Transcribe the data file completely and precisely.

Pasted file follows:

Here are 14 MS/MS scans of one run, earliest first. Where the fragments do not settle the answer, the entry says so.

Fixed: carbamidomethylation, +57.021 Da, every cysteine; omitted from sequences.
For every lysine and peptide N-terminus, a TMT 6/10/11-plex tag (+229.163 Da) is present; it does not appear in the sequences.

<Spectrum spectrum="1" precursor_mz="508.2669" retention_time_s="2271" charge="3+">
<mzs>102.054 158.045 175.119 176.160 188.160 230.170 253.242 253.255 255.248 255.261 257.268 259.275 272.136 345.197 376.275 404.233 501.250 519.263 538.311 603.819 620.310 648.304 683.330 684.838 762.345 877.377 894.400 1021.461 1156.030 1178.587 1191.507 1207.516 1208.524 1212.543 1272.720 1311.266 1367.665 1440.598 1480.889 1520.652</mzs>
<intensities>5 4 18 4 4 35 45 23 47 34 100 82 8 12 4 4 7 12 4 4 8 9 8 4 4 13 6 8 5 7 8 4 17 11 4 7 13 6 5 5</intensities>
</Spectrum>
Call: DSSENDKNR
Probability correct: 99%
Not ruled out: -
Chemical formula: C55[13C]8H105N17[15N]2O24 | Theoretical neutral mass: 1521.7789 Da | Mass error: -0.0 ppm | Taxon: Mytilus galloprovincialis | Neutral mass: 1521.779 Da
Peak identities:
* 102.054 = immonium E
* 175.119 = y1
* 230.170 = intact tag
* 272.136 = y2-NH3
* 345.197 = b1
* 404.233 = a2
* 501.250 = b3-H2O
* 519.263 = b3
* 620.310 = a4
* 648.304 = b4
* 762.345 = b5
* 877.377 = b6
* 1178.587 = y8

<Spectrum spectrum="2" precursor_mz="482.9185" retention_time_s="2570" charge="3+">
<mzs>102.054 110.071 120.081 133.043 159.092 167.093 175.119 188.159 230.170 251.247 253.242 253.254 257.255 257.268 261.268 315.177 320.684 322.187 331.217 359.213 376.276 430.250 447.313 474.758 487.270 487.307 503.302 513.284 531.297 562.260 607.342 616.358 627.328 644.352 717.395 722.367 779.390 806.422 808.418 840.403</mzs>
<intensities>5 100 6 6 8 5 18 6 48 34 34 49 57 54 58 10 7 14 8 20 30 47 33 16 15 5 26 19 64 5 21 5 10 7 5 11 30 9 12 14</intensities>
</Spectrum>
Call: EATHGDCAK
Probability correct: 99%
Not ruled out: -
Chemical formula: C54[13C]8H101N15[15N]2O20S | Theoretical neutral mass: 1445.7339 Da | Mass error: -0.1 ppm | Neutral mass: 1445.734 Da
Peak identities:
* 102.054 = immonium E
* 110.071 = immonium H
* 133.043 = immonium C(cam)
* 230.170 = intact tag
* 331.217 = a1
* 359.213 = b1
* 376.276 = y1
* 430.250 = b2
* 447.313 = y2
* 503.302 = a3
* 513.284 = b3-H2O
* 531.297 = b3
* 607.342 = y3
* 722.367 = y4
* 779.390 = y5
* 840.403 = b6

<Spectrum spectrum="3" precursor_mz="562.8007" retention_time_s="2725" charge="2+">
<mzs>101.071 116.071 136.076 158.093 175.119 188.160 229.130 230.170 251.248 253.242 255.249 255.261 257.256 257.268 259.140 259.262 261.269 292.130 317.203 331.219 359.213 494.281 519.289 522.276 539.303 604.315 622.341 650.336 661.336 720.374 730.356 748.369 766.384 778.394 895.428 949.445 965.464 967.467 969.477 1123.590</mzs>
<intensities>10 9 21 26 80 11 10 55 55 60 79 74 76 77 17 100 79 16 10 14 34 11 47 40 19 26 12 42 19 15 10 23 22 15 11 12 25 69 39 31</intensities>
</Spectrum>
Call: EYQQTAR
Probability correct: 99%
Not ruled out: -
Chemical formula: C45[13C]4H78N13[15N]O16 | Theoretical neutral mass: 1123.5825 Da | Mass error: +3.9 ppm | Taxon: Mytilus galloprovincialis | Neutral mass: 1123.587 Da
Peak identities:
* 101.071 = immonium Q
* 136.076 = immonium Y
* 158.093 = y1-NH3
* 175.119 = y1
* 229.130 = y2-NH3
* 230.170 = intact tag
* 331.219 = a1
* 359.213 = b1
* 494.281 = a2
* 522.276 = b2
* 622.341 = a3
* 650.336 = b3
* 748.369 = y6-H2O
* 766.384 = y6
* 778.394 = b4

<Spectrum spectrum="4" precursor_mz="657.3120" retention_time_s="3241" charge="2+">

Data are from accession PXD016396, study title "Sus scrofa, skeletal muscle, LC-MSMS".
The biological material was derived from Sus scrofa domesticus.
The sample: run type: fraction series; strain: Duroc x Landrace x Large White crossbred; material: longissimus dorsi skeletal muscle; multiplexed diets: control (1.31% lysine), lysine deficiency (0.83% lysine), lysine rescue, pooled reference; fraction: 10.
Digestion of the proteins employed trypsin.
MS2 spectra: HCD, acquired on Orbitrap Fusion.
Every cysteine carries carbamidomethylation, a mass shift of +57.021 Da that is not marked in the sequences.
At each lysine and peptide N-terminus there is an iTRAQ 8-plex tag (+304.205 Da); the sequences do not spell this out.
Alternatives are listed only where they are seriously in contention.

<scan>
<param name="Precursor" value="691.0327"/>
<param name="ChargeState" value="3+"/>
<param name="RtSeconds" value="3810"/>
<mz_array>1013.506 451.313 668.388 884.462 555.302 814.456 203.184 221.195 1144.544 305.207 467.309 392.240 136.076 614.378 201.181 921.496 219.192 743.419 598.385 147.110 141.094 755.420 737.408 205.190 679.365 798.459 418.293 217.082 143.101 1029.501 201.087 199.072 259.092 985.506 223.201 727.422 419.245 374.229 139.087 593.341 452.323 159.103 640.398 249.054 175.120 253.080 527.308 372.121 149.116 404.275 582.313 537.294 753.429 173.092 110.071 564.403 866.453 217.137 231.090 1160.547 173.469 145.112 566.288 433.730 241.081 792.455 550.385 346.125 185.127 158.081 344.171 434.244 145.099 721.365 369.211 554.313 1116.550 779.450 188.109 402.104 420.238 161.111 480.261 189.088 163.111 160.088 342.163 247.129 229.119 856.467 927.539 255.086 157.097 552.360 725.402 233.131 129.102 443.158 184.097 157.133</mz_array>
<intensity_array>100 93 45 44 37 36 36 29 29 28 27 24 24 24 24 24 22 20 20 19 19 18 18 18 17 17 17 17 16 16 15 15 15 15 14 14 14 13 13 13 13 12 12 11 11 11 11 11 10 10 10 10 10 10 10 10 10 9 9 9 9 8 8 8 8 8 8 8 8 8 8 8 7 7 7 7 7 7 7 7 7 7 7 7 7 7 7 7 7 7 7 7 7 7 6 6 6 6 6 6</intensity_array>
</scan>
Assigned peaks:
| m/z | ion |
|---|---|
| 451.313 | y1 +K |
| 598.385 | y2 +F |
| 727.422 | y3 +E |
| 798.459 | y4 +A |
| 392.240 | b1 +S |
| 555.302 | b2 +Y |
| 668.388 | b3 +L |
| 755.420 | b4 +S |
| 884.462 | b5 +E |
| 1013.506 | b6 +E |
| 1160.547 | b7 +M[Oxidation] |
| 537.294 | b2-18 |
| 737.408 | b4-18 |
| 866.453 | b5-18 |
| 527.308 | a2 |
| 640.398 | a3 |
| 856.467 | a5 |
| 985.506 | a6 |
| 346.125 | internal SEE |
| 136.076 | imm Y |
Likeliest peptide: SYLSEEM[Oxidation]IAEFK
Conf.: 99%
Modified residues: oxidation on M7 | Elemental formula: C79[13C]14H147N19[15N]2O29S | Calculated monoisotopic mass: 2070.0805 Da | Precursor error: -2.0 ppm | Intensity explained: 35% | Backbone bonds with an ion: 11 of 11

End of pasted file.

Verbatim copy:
Here are 14 MS/MS scans of one run, earliest first. Where the fragments do not settle the answer, the entry says so.

Fixed: carbamidomethylation, +57.021 Da, every cysteine; omitted from sequences.
For every lysine and peptide N-terminus, a TMT 6/10/11-plex tag (+229.163 Da) is present; it does not appear in the sequences.

<Spectrum spectrum="1" precursor_mz="508.2669" retention_time_s="2271" charge="3+">
<mzs>102.054 158.045 175.119 176.160 188.160 230.170 253.242 253.255 255.248 255.261 257.268 259.275 272.136 345.197 376.275 404.233 501.250 519.263 538.311 603.819 620.310 648.304 683.330 684.838 762.345 877.377 894.400 1021.461 1156.030 1178.587 1191.507 1207.516 1208.524 1212.543 1272.720 1311.266 1367.665 1440.598 1480.889 1520.652</mzs>
<intensities>5 4 18 4 4 35 45 23 47 34 100 82 8 12 4 4 7 12 4 4 8 9 8 4 4 13 6 8 5 7 8 4 17 11 4 7 13 6 5 5</intensities>
</Spectrum>
Call: DSSENDKNR
Probability correct: 99%
Not ruled out: -
Chemical formula: C55[13C]8H105N17[15N]2O24 | Theoretical neutral mass: 1521.7789 Da | Mass error: -0.0 ppm | Taxon: Mytilus galloprovincialis | Neutral mass: 1521.779 Da
Peak identities:
* 102.054 = immonium E
* 175.119 = y1
* 230.170 = intact tag
* 272.136 = y2-NH3
* 345.197 = b1
* 404.233 = a2
* 501.250 = b3-H2O
* 519.263 = b3
* 620.310 = a4
* 648.304 = b4
* 762.345 = b5
* 877.377 = b6
* 1178.587 = y8

<Spectrum spectrum="2" precursor_mz="482.9185" retention_time_s="2570" charge="3+">
<mzs>102.054 110.071 120.081 133.043 159.092 167.093 175.119 188.159 230.170 251.247 253.242 253.254 257.255 257.268 261.268 315.177 320.684 322.187 331.217 359.213 376.276 430.250 447.313 474.758 487.270 487.307 503.302 513.284 531.297 562.260 607.342 616.358 627.328 644.352 717.395 722.367 779.390 806.422 808.418 840.403</mzs>
<intensities>5 100 6 6 8 5 18 6 48 34 34 49 57 54 58 10 7 14 8 20 30 47 33 16 15 5 26 19 64 5 21 5 10 7 5 11 30 9 12 14</intensities>
</Spectrum>
Call: EATHGDCAK
Probability correct: 99%
Not ruled out: -
Chemical formula: C54[13C]8H101N15[15N]2O20S | Theoretical neutral mass: 1445.7339 Da | Mass error: -0.1 ppm | Neutral mass: 1445.734 Da
Peak identities:
* 102.054 = immonium E
* 110.071 = immonium H
* 133.043 = immonium C(cam)
* 230.170 = intact tag
* 331.217 = a1
* 359.213 = b1
* 376.276 = y1
* 430.250 = b2
* 447.313 = y2
* 503.302 = a3
* 513.284 = b3-H2O
* 531.297 = b3
* 607.342 = y3
* 722.367 = y4
* 779.390 = y5
* 840.403 = b6

<Spectrum spectrum="3" precursor_mz="562.8007" retention_time_s="2725" charge="2+">
<mzs>101.071 116.071 136.076 158.093 175.119 188.160 229.130 230.170 251.248 253.242 255.249 255.261 257.256 257.268 259.140 259.262 261.269 292.130 317.203 331.219 359.213 494.281 519.289 522.276 539.303 604.315 622.341 650.336 661.336 720.374 730.356 748.369 766.384 778.394 895.428 949.445 965.464 967.467 969.477 1123.590</mzs>
<intensities>10 9 21 26 80 11 10 55 55 60 79 74 76 77 17 100 79 16 10 14 34 11 47 40 19 26 12 42 19 15 10 23 22 15 11 12 25 69 39 31</intensities>
</Spectrum>
Call: EYQQTAR
Probability correct: 99%
Not ruled out: -
Chemical formula: C45[13C]4H78N13[15N]O16 | Theoretical neutral mass: 1123.5825 Da | Mass error: +3.9 ppm | Taxon: Mytilus galloprovincialis | Neutral mass: 1123.587 Da
Peak identities:
* 101.071 = immonium Q
* 136.076 = immonium Y
* 158.093 = y1-NH3
* 175.119 = y1
* 229.130 = y2-NH3
* 230.170 = intact tag
* 331.219 = a1
* 359.213 = b1
* 494.281 = a2
* 522.276 = b2
* 622.341 = a3
* 650.336 = b3
* 748.369 = y6-H2O
* 766.384 = y6
* 778.394 = b4

<Spectrum spectrum="4" precursor_mz="657.3120" retention_time_s="3241" charge="2+">

Data are from accession PXD016396, study title "Sus scrofa, skeletal muscle, LC-MSMS".
The biological material was derived from Sus scrofa domesticus.
The sample: run type: fraction series; strain: Duroc x Landrace x Large White crossbred; material: longissimus dorsi skeletal muscle; multiplexed diets: control (1.31% lysine), lysine deficiency (0.83% lysine), lysine rescue, pooled reference; fraction: 10.
Digestion of the proteins employed trypsin.
MS2 spectra: HCD, acquired on Orbitrap Fusion.
Every cysteine carries carbamidomethylation, a mass shift of +57.021 Da that is not marked in the sequences.
At each lysine and peptide N-terminus there is an iTRAQ 8-plex tag (+304.205 Da); the sequences do not spell this out.
Alternatives are listed only where they are seriously in contention.

<scan>
<param name="Precursor" value="691.0327"/>
<param name="ChargeState" value="3+"/>
<param name="RtSeconds" value="3810"/>
<mz_array>1013.506 451.313 668.388 884.462 555.302 814.456 203.184 221.195 1144.544 305.207 467.309 392.240 136.076 614.378 201.181 921.496 219.192 743.419 598.385 147.110 141.094 755.420 737.408 205.190 679.365 798.459 418.293 217.082 143.101 1029.501 201.087 199.072 259.092 985.506 223.201 727.422 419.245 374.229 139.087 593.341 452.323 159.103 640.398 249.054 175.120 253.080 527.308 372.121 149.116 404.275 582.313 537.294 753.429 173.092 110.071 564.403 866.453 217.137 231.090 1160.547 173.469 145.112 566.288 433.730 241.081 792.455 550.385 346.125 185.127 158.081 344.171 434.244 145.099 721.365 369.211 554.313 1116.550 779.450 188.109 402.104 420.238 161.111 480.261 189.088 163.111 160.088 342.163 247.129 229.119 856.467 927.539 255.086 157.097 552.360 725.402 233.131 129.102 443.158 184.097 157.133</mz_array>
<intensity_array>100 93 45 44 37 36 36 29 29 28 27 24 24 24 24 24 22 20 20 19 19 18 18 18 17 17 17 17 16 16 15 15 15 15 14 14 14 13 13 13 13 12 12 11 11 11 11 11 10 10 10 10 10 10 10 10 10 9 9 9 9 8 8 8 8 8 8 8 8 8 8 8 7 7 7 7 7 7 7 7 7 7 7 7 7 7 7 7 7 7 7 7 7 7 6 6 6 6 6 6</intensity_array>
</scan>
Assigned peaks:
| m/z | ion |
|---|---|
| 451.313 | y1 +K |
| 598.385 | y2 +F |
| 727.422 | y3 +E |
| 798.459 | y4 +A |
| 392.240 | b1 +S |
| 555.302 | b2 +Y |
| 668.388 | b3 +L |
| 755.420 | b4 +S |
| 884.462 | b5 +E |
| 1013.506 | b6 +E |
| 1160.547 | b7 +M[Oxidation] |
| 537.294 | b2-18 |
| 737.408 | b4-18 |
| 866.453 | b5-18 |
| 527.308 | a2 |
| 640.398 | a3 |
| 856.467 | a5 |
| 985.506 | a6 |
| 346.125 | internal SEE |
| 136.076 | imm Y |
Likeliest peptide: SYLSEEM[Oxidation]IAEFK
Conf.: 99%
Modified residues: oxidation on M7 | Elemental formula: C79[13C]14H147N19[15N]2O29S | Calculated monoisotopic mass: 2070.0805 Da | Precursor error: -2.0 ppm | Intensity explained: 35% | Backbone bonds with an ion: 11 of 11